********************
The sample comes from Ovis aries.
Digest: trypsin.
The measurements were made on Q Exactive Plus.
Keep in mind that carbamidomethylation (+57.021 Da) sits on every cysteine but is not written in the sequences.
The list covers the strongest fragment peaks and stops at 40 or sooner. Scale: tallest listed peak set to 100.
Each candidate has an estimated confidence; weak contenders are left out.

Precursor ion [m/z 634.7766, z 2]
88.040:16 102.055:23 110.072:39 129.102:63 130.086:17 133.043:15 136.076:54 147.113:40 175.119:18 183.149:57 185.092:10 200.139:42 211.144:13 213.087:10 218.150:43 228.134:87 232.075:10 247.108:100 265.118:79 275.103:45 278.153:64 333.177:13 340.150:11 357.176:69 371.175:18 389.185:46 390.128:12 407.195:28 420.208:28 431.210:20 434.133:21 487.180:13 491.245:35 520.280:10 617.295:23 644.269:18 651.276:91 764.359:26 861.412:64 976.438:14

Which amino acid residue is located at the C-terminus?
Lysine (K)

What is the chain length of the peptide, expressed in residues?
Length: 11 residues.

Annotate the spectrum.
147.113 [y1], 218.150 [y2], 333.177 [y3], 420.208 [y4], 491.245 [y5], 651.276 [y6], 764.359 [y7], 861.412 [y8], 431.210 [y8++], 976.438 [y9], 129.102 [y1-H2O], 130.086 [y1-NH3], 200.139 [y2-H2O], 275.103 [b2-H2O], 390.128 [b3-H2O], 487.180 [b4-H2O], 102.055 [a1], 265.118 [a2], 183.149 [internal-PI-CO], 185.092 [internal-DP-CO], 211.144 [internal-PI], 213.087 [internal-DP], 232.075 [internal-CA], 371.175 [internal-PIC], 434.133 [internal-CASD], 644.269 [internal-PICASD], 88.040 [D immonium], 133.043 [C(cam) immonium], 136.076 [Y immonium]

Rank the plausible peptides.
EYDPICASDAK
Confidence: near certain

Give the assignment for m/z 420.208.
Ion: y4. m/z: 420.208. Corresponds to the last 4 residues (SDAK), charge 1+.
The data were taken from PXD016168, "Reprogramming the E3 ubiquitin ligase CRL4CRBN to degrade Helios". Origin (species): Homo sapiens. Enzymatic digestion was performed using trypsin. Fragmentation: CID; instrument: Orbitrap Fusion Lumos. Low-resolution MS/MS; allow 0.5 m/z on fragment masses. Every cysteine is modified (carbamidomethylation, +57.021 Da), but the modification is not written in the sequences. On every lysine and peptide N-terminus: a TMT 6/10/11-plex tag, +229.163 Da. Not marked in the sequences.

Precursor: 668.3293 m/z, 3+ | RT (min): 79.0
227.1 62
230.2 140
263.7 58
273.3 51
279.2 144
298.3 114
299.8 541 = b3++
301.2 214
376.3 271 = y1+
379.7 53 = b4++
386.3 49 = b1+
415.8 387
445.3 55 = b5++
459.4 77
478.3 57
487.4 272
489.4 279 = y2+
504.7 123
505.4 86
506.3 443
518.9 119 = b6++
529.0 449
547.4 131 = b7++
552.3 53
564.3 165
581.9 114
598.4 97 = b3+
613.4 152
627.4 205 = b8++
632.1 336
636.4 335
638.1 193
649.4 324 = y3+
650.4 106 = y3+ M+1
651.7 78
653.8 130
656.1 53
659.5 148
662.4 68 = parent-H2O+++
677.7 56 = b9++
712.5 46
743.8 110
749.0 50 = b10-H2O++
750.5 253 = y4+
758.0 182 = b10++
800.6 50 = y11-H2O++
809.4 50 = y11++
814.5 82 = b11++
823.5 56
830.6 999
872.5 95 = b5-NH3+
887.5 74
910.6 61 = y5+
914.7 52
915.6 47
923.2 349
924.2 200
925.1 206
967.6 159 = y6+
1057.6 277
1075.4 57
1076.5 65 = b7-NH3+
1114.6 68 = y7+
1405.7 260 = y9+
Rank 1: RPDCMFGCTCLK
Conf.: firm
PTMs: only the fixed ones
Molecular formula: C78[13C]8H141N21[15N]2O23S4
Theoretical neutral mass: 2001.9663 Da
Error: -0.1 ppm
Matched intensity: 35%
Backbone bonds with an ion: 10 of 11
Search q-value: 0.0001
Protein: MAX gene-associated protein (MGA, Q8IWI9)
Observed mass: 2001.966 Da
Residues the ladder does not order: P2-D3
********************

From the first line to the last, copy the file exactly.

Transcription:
The sample comes from Ovis aries.
Digest: trypsin.
The measurements were made on Q Exactive Plus.
Keep in mind that carbamidomethylation (+57.021 Da) sits on every cysteine but is not written in the sequences.
The list covers the strongest fragment peaks and stops at 40 or sooner. Scale: tallest listed peak set to 100.
Each candidate has an estimated confidence; weak contenders are left out.

Precursor ion [m/z 634.7766, z 2]
88.040:16 102.055:23 110.072:39 129.102:63 130.086:17 133.043:15 136.076:54 147.113:40 175.119:18 183.149:57 185.092:10 200.139:42 211.144:13 213.087:10 218.150:43 228.134:87 232.075:10 247.108:100 265.118:79 275.103:45 278.153:64 333.177:13 340.150:11 357.176:69 371.175:18 389.185:46 390.128:12 407.195:28 420.208:28 431.210:20 434.133:21 487.180:13 491.245:35 520.280:10 617.295:23 644.269:18 651.276:91 764.359:26 861.412:64 976.438:14

Which amino acid residue is located at the C-terminus?
Lysine (K)

What is the chain length of the peptide, expressed in residues?
Length: 11 residues.

Annotate the spectrum.
147.113 [y1], 218.150 [y2], 333.177 [y3], 420.208 [y4], 491.245 [y5], 651.276 [y6], 764.359 [y7], 861.412 [y8], 431.210 [y8++], 976.438 [y9], 129.102 [y1-H2O], 130.086 [y1-NH3], 200.139 [y2-H2O], 275.103 [b2-H2O], 390.128 [b3-H2O], 487.180 [b4-H2O], 102.055 [a1], 265.118 [a2], 183.149 [internal-PI-CO], 185.092 [internal-DP-CO], 211.144 [internal-PI], 213.087 [internal-DP], 232.075 [internal-CA], 371.175 [internal-PIC], 434.133 [internal-CASD], 644.269 [internal-PICASD], 88.040 [D immonium], 133.043 [C(cam) immonium], 136.076 [Y immonium]

Rank the plausible peptides.
EYDPICASDAK
Confidence: near certain

Give the assignment for m/z 420.208.
Ion: y4. m/z: 420.208. Corresponds to the last 4 residues (SDAK), charge 1+.
The data were taken from PXD016168, "Reprogramming the E3 ubiquitin ligase CRL4CRBN to degrade Helios". Origin (species): Homo sapiens. Enzymatic digestion was performed using trypsin. Fragmentation: CID; instrument: Orbitrap Fusion Lumos. Low-resolution MS/MS; allow 0.5 m/z on fragment masses. Every cysteine is modified (carbamidomethylation, +57.021 Da), but the modification is not written in the sequences. On every lysine and peptide N-terminus: a TMT 6/10/11-plex tag, +229.163 Da. Not marked in the sequences.

Precursor: 668.3293 m/z, 3+ | RT (min): 79.0
227.1 62
230.2 140
263.7 58
273.3 51
279.2 144
298.3 114
299.8 541 = b3++
301.2 214
376.3 271 = y1+
379.7 53 = b4++
386.3 49 = b1+
415.8 387
445.3 55 = b5++
459.4 77
478.3 57
487.4 272
489.4 279 = y2+
504.7 123
505.4 86
506.3 443
518.9 119 = b6++
529.0 449
547.4 131 = b7++
552.3 53
564.3 165
581.9 114
598.4 97 = b3+
613.4 152
627.4 205 = b8++
632.1 336
636.4 335
638.1 193
649.4 324 = y3+
650.4 106 = y3+ M+1
651.7 78
653.8 130
656.1 53
659.5 148
662.4 68 = parent-H2O+++
677.7 56 = b9++
712.5 46
743.8 110
749.0 50 = b10-H2O++
750.5 253 = y4+
758.0 182 = b10++
800.6 50 = y11-H2O++
809.4 50 = y11++
814.5 82 = b11++
823.5 56
830.6 999
872.5 95 = b5-NH3+
887.5 74
910.6 61 = y5+
914.7 52
915.6 47
923.2 349
924.2 200
925.1 206
967.6 159 = y6+
1057.6 277
1075.4 57
1076.5 65 = b7-NH3+
1114.6 68 = y7+
1405.7 260 = y9+
Rank 1: RPDCMFGCTCLK
Conf.: firm
PTMs: only the fixed ones
Molecular formula: C78[13C]8H141N21[15N]2O23S4
Theoretical neutral mass: 2001.9663 Da
Error: -0.1 ppm
Matched intensity: 35%
Backbone bonds with an ion: 10 of 11
Search q-value: 0.0001
Protein: MAX gene-associated protein (MGA, Q8IWI9)
Observed mass: 2001.966 Da
Residues the ladder does not order: P2-D3